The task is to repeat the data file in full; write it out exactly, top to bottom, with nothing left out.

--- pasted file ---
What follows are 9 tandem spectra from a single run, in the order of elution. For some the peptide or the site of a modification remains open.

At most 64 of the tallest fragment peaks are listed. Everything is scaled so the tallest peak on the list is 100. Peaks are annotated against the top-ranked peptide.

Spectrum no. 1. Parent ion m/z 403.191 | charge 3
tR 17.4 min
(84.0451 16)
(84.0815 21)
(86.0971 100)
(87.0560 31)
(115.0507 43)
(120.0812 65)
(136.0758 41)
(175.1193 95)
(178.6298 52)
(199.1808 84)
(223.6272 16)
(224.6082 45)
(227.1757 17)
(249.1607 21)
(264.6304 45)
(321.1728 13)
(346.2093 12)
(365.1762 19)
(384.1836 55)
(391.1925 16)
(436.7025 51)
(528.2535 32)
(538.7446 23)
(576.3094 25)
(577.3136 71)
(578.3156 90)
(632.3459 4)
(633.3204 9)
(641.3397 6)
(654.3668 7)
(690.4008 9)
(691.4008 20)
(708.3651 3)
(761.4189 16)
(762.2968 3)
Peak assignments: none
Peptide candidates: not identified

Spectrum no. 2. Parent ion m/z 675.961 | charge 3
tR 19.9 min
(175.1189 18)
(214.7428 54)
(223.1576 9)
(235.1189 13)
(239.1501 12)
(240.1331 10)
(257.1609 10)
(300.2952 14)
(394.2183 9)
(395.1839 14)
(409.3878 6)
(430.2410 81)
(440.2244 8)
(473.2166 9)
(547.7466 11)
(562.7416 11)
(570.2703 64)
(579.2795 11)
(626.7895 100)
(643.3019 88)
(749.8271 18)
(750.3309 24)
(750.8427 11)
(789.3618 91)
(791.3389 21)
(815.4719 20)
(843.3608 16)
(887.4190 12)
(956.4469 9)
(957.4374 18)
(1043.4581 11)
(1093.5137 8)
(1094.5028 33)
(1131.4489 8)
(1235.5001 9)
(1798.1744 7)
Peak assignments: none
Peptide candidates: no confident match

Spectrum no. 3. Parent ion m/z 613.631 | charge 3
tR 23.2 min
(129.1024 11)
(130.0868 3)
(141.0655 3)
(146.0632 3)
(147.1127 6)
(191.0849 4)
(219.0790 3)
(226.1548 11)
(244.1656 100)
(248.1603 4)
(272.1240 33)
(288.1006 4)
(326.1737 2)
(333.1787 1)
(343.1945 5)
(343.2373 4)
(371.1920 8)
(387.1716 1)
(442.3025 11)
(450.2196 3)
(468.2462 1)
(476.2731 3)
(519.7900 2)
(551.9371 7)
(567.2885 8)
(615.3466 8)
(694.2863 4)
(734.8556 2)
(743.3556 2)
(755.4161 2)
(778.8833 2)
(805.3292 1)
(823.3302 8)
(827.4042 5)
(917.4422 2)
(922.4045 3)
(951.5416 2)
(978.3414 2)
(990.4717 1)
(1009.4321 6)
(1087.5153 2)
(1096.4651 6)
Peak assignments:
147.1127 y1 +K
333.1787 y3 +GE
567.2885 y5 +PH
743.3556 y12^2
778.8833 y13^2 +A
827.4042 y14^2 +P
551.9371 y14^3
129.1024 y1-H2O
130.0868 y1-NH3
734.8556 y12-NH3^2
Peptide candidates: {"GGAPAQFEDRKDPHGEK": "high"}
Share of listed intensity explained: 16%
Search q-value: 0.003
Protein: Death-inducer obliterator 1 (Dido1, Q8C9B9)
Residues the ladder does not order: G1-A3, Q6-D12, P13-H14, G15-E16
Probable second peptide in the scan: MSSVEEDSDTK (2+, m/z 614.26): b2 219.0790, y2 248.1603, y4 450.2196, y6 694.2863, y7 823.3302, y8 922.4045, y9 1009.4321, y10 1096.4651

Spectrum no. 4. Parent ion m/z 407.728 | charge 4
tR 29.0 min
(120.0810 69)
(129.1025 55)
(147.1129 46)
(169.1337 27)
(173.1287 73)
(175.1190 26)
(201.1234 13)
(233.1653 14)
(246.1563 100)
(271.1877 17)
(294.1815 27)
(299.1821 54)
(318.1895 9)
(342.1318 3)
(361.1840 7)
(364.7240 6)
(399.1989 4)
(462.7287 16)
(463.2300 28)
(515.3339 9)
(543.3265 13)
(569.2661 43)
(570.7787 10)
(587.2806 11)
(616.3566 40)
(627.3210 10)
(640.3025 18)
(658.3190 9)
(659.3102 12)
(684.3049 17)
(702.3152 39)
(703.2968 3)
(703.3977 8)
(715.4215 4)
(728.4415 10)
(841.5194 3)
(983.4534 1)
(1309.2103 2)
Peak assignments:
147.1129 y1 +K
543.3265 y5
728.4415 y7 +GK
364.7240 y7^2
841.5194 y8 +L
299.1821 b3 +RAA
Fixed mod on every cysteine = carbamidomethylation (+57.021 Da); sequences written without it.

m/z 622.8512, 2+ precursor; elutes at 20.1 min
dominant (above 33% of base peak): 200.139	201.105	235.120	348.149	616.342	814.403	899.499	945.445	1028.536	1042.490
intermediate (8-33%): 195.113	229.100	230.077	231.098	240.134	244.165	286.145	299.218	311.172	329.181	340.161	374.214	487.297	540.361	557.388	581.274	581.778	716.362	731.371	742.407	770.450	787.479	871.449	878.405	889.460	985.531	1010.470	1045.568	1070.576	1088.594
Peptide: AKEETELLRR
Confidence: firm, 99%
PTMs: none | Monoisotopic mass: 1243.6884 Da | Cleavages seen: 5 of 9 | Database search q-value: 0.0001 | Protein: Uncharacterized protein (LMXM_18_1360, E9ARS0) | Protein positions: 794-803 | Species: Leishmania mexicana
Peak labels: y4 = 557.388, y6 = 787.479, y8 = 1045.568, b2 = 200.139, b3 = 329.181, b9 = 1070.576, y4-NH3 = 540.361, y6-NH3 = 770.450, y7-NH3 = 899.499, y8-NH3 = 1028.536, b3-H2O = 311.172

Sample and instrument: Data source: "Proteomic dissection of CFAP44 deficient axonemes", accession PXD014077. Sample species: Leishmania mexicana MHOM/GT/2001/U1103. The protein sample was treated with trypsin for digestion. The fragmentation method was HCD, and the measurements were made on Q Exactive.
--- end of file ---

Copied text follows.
What follows are 9 tandem spectra from a single run, in the order of elution. For some the peptide or the site of a modification remains open.

At most 64 of the tallest fragment peaks are listed. Everything is scaled so the tallest peak on the list is 100. Peaks are annotated against the top-ranked peptide.

Spectrum no. 1. Parent ion m/z 403.191 | charge 3
tR 17.4 min
(84.0451 16)
(84.0815 21)
(86.0971 100)
(87.0560 31)
(115.0507 43)
(120.0812 65)
(136.0758 41)
(175.1193 95)
(178.6298 52)
(199.1808 84)
(223.6272 16)
(224.6082 45)
(227.1757 17)
(249.1607 21)
(264.6304 45)
(321.1728 13)
(346.2093 12)
(365.1762 19)
(384.1836 55)
(391.1925 16)
(436.7025 51)
(528.2535 32)
(538.7446 23)
(576.3094 25)
(577.3136 71)
(578.3156 90)
(632.3459 4)
(633.3204 9)
(641.3397 6)
(654.3668 7)
(690.4008 9)
(691.4008 20)
(708.3651 3)
(761.4189 16)
(762.2968 3)
Peak assignments: none
Peptide candidates: not identified

Spectrum no. 2. Parent ion m/z 675.961 | charge 3
tR 19.9 min
(175.1189 18)
(214.7428 54)
(223.1576 9)
(235.1189 13)
(239.1501 12)
(240.1331 10)
(257.1609 10)
(300.2952 14)
(394.2183 9)
(395.1839 14)
(409.3878 6)
(430.2410 81)
(440.2244 8)
(473.2166 9)
(547.7466 11)
(562.7416 11)
(570.2703 64)
(579.2795 11)
(626.7895 100)
(643.3019 88)
(749.8271 18)
(750.3309 24)
(750.8427 11)
(789.3618 91)
(791.3389 21)
(815.4719 20)
(843.3608 16)
(887.4190 12)
(956.4469 9)
(957.4374 18)
(1043.4581 11)
(1093.5137 8)
(1094.5028 33)
(1131.4489 8)
(1235.5001 9)
(1798.1744 7)
Peak assignments: none
Peptide candidates: no confident match

Spectrum no. 3. Parent ion m/z 613.631 | charge 3
tR 23.2 min
(129.1024 11)
(130.0868 3)
(141.0655 3)
(146.0632 3)
(147.1127 6)
(191.0849 4)
(219.0790 3)
(226.1548 11)
(244.1656 100)
(248.1603 4)
(272.1240 33)
(288.1006 4)
(326.1737 2)
(333.1787 1)
(343.1945 5)
(343.2373 4)
(371.1920 8)
(387.1716 1)
(442.3025 11)
(450.2196 3)
(468.2462 1)
(476.2731 3)
(519.7900 2)
(551.9371 7)
(567.2885 8)
(615.3466 8)
(694.2863 4)
(734.8556 2)
(743.3556 2)
(755.4161 2)
(778.8833 2)
(805.3292 1)
(823.3302 8)
(827.4042 5)
(917.4422 2)
(922.4045 3)
(951.5416 2)
(978.3414 2)
(990.4717 1)
(1009.4321 6)
(1087.5153 2)
(1096.4651 6)
Peak assignments:
147.1127 y1 +K
333.1787 y3 +GE
567.2885 y5 +PH
743.3556 y12^2
778.8833 y13^2 +A
827.4042 y14^2 +P
551.9371 y14^3
129.1024 y1-H2O
130.0868 y1-NH3
734.8556 y12-NH3^2
Peptide candidates: {"GGAPAQFEDRKDPHGEK": "high"}
Share of listed intensity explained: 16%
Search q-value: 0.003
Protein: Death-inducer obliterator 1 (Dido1, Q8C9B9)
Residues the ladder does not order: G1-A3, Q6-D12, P13-H14, G15-E16
Probable second peptide in the scan: MSSVEEDSDTK (2+, m/z 614.26): b2 219.0790, y2 248.1603, y4 450.2196, y6 694.2863, y7 823.3302, y8 922.4045, y9 1009.4321, y10 1096.4651

Spectrum no. 4. Parent ion m/z 407.728 | charge 4
tR 29.0 min
(120.0810 69)
(129.1025 55)
(147.1129 46)
(169.1337 27)
(173.1287 73)
(175.1190 26)
(201.1234 13)
(233.1653 14)
(246.1563 100)
(271.1877 17)
(294.1815 27)
(299.1821 54)
(318.1895 9)
(342.1318 3)
(361.1840 7)
(364.7240 6)
(399.1989 4)
(462.7287 16)
(463.2300 28)
(515.3339 9)
(543.3265 13)
(569.2661 43)
(570.7787 10)
(587.2806 11)
(616.3566 40)
(627.3210 10)
(640.3025 18)
(658.3190 9)
(659.3102 12)
(684.3049 17)
(702.3152 39)
(703.2968 3)
(703.3977 8)
(715.4215 4)
(728.4415 10)
(841.5194 3)
(983.4534 1)
(1309.2103 2)
Peak assignments:
147.1129 y1 +K
543.3265 y5
728.4415 y7 +GK
364.7240 y7^2
841.5194 y8 +L
299.1821 b3 +RAA
Fixed mod on every cysteine = carbamidomethylation (+57.021 Da); sequences written without it.

m/z 622.8512, 2+ precursor; elutes at 20.1 min
dominant (above 33% of base peak): 200.139	201.105	235.120	348.149	616.342	814.403	899.499	945.445	1028.536	1042.490
intermediate (8-33%): 195.113	229.100	230.077	231.098	240.134	244.165	286.145	299.218	311.172	329.181	340.161	374.214	487.297	540.361	557.388	581.274	581.778	716.362	731.371	742.407	770.450	787.479	871.449	878.405	889.460	985.531	1010.470	1045.568	1070.576	1088.594
Peptide: AKEETELLRR
Confidence: firm, 99%
PTMs: none | Monoisotopic mass: 1243.6884 Da | Cleavages seen: 5 of 9 | Database search q-value: 0.0001 | Protein: Uncharacterized protein (LMXM_18_1360, E9ARS0) | Protein positions: 794-803 | Species: Leishmania mexicana
Peak labels: y4 = 557.388, y6 = 787.479, y8 = 1045.568, b2 = 200.139, b3 = 329.181, b9 = 1070.576, y4-NH3 = 540.361, y6-NH3 = 770.450, y7-NH3 = 899.499, y8-NH3 = 1028.536, b3-H2O = 311.172

Sample and instrument: Data source: "Proteomic dissection of CFAP44 deficient axonemes", accession PXD014077. Sample species: Leishmania mexicana MHOM/GT/2001/U1103. The protein sample was treated with trypsin for digestion. The fragmentation method was HCD, and the measurements were made on Q Exactive.